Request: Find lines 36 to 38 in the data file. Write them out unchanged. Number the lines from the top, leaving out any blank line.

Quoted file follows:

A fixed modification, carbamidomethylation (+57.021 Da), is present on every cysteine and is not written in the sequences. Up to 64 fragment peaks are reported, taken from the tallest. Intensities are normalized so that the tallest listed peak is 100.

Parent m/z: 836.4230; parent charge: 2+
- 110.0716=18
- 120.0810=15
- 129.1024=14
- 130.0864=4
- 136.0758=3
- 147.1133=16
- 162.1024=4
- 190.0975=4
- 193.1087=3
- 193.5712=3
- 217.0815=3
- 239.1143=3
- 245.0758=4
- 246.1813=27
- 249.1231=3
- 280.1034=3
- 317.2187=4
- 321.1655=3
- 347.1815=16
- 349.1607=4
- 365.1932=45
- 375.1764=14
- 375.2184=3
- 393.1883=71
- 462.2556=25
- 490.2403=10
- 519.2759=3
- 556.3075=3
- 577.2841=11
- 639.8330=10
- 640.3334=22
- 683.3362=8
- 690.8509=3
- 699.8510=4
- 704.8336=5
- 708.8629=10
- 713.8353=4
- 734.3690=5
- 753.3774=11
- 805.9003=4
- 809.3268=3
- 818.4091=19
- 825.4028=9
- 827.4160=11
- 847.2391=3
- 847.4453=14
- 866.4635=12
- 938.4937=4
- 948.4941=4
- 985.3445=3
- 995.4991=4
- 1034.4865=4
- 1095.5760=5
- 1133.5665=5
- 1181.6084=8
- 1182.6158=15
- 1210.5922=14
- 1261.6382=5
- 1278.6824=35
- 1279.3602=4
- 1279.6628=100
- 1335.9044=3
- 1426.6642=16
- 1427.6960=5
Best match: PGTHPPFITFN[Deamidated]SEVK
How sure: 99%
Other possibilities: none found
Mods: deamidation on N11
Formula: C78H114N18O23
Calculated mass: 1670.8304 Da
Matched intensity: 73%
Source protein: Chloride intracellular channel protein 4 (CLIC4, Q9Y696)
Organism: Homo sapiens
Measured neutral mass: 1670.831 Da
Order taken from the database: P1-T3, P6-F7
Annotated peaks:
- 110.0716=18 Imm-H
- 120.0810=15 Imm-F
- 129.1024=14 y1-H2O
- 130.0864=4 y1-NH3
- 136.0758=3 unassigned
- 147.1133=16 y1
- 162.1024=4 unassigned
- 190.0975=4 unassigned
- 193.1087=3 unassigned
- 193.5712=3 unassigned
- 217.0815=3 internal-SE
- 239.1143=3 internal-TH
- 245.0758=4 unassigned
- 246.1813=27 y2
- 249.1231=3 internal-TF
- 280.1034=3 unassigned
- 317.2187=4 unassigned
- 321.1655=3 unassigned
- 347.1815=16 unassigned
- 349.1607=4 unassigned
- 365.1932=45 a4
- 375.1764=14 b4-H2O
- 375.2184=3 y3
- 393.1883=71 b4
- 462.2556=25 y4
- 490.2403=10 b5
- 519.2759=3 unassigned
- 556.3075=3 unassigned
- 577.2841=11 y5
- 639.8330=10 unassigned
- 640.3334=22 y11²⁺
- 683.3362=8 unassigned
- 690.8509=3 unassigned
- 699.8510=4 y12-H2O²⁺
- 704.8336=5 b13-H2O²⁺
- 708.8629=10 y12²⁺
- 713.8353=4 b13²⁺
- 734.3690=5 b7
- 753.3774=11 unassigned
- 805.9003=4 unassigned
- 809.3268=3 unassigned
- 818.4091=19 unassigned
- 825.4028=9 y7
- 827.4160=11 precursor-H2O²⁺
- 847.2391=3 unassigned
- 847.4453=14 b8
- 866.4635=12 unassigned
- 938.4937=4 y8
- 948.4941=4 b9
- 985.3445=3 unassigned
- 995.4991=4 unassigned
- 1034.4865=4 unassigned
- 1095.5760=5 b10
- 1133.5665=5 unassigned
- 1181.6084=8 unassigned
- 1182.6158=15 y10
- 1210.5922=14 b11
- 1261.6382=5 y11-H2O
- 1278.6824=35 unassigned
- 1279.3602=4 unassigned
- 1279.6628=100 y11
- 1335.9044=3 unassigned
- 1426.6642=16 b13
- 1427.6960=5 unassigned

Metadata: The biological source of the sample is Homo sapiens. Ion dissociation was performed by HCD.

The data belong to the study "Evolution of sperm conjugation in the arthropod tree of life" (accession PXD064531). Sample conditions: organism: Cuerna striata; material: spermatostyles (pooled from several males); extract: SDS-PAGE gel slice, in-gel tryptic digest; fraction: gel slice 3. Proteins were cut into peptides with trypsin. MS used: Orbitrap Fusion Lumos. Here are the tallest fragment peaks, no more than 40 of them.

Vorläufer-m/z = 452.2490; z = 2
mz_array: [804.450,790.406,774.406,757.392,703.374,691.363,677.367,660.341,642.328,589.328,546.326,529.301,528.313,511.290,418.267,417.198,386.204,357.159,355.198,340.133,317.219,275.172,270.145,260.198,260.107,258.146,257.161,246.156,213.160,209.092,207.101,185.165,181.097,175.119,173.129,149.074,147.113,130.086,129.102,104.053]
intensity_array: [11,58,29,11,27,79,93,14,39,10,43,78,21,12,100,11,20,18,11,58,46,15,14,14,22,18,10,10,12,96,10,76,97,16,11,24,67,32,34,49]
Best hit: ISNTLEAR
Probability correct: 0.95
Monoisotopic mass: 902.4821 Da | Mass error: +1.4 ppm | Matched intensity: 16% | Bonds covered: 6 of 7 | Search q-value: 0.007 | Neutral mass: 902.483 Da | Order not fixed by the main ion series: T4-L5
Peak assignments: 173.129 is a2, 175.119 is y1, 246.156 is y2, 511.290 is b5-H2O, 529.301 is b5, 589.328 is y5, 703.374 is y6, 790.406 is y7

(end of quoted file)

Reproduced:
- 699.8510=4
- 704.8336=5
- 708.8629=10